I've seen a few cases over the last week and I really have some thoughts to share:
A 70 year-old man complained of progressive abdominal distension and went to a hospital. He was told to have "angin" in the abdomen and was discharged with Syr MMT (antacid).
A 8 year-old boy complained of "abdominal discomfort". He was told to have "gastritis" and was discharged with Syr MMT, too.
A 50 year-old man complained of 2-month history of cough and generalized lethargy and reduced appetite. He went to several clinics, was given reassurance and multiple courses of multi-vitamins and cough mixtures.
Simple cases? Let me tell you what happened in the next half of the stories. I was really, really shocked to find out that:
The abdomen is really distended and instead of "angin" inside, it's gross ascites! Baseline blood tests showed anemia with reversed alb:glob ratio - he was then admitted to check for the cause of paraproteinemia - and it then turned out to be multiple myeloma.
8 year-old boy with "gastritis"? This is really not a good diagnosis that you give to a young boy. The abdominal discomfort was actually due to large hepatosplenomegaly, and also generalized lymphadenopathy was noted. The FBC showed pancytopenia. He's suspected to have hematological malignancy.
Looking at the chest Xray, I don't think I have to say much:
A huge suspicious mass at the right upper zone. Need to rule out lung tumour.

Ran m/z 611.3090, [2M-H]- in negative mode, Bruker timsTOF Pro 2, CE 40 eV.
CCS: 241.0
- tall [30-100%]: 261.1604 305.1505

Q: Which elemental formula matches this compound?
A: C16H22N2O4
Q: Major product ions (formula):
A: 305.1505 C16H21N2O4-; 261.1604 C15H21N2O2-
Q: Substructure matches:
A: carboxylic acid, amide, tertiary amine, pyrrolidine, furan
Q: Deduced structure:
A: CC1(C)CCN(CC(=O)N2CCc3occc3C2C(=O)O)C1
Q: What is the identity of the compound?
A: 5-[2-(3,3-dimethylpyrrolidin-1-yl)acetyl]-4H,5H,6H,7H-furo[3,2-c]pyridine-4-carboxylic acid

Honestly, to pick up the gross ascites and the enlarged liver and spleen is nothing great. I think even a medical student can detect them. Maybe what they needed is, a person who REALLY examined them.
The moral of the stories is:
1. Eventhough the clinic/ outpatient is always busy, pls really spend some times to see the patients. Shorten the time by focal history and examination, but never "just symptomatic treatment".
2. Pick up the "alarm symptoms" - If an elderly complained of lethargy and poor appetite, "Multi-vitamin" is not the first-line treatment - Investigate properly!
3. If a patient tells you that his symptoms persist despite multiple courses of treatment, an alternative diagnosis should be strongly considered!
4. If you're not sure of something, consult the experts. You might get some unpleasant responses, but it benefits the patients!
At the end of the day, just ask yourself:
Are the patients happy with the diagnosis and the treatment?
Have you done sufficiently for the patients?